Canada has expanded its temporary migration system to bring in a steady supply of exploitable and interchangeable migrant workers who are coerced into accepting low wages and miserable working conditions below standards that Canadians would accept. Now, exposure to COVID-19 has been added to the terms of the bargain.

As scholars, researchers, and teachers of immigration in Canada, we urge our government to adopt long overdue measures to end the vulnerability and exploitation of migrant workers—many of whom are now deemed essential. A litany of studies and reports have long documented the adverse health, human rights, economic, and living conditions experienced by migrant workers, particularly among those in “low-wage positions” and in agriculture.

Contracting COVID-19 is just the latest price these essential workers have paid for sustaining Canada’s economy. Since March 2020, in the agricultural sector alone, more than 1,000 migrant workers have contracted COVID-19, and three workers have died. Migrant workers are also heavily represented in meat-packing plants, and long-term care facilities. Migrant workers do not bring the virus to Canada; the virus infects them here, because the system fails to ensure that workers live and work in safe environments.

Canada’s economy has hundreds of thousands of permanent jobs that depend on temporary migrant workers—harvesting crops, caring for children and the elderly, working in construction and meat packing, and a host of jobs across the service sector. Yet, the numbers of “temporary” migrant workers have skyrocketed—driven, unchecked, by employer demand, while governments and sectors spend little resources on protecting the health and safety of migrant workers. And, the system remains unchallenged, in part because workers do not have universal protection of collective bargaining rights, and employers vote; migrant workers do not.

Under numerous temporary worker program streams, Canada has annually rendered some 300,000 migrants a permanent underclass. Most come from the global south. Many are required to leave families behind, and must leave Canada when their visas expire. As a racialized workforce, their precarious position in the country is a marker of systemic racism. Despite their essential contributions to the Canadian economy, most have no direct pathway to permanent residency.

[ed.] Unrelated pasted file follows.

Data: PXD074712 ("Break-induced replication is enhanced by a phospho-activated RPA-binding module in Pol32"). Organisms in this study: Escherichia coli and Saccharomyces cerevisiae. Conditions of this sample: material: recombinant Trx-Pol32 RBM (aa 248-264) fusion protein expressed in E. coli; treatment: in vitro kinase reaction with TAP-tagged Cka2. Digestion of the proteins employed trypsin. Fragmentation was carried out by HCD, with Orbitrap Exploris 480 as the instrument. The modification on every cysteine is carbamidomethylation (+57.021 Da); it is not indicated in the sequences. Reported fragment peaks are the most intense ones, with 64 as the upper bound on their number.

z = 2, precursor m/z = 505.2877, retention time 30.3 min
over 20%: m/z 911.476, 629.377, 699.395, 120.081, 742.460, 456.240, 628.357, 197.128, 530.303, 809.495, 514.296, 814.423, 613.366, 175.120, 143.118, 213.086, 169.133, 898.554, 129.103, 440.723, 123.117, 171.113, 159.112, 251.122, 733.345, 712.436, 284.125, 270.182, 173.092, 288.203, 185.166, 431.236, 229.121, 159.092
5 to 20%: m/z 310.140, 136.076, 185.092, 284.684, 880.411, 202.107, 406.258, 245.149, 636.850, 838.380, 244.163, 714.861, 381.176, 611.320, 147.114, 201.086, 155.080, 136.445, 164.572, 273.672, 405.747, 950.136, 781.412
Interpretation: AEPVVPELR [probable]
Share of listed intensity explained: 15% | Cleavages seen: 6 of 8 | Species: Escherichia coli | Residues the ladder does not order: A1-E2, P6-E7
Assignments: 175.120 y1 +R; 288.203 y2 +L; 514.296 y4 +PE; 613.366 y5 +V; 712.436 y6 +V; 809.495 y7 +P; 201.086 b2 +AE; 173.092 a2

Migrant workers understandably fear retribution if they complain, try to improve their working conditions, seek health care, or attempt labour organizing. For doing so, precarious migrant workers can face abuse, termination of employment, loss of earnings and future employment, loss of status, and deportation.

Now is the perfect time to rectify this wrong. Canadians recognize, as never before, the essential contribution immigrants and migrant workers make to this country. Further, Canada will fall far short of its annual immigration targets due to the COVID-19 pandemic. Canada aimed to admit 340,000 immigrants this year as permanent residents. Only about half that number will actually arrive. Future intake will also lag.

Canada needs permanent resident immigrants to address the challenges of its socio-demographic realities. Low birth rates, an aging population, and rural depopulation mean long-term skills shortages and labour market gaps across the country. Continuing to fill these gaps through temporary intake programs hurts not only migrant workers but also deprives hundreds of smaller communities of revitalization from the immigration advantage of permanent settlement.

It is a popular misconception that Canada does migrant workers a favour by allowing them to work hard, for little money, in hazardous and degrading conditions. The truth is that we are in their debt. We can no longer continue treating this work as essential and the people who do it as dispensable.

Migrant workers have paid their dues to Canada. It’s time for Canada to reciprocate by offering them permanent residency.

Dr. Harald Bauder is a professor and director of the Immigration Settlement and Studies Program, Ryerson University. Dr. Jenna Hennebry is an associate professor, International Migration Research Centre, Balsillie School of International Affairs, Wilfrid Laurier University. Audrey Macklin is a professor, Faculty of Law, University of Toronto. Dr. Myer Siemiatycki, is a professor emeritus and past founding director, Immigration Settlement and Studies Program, Ryerson University.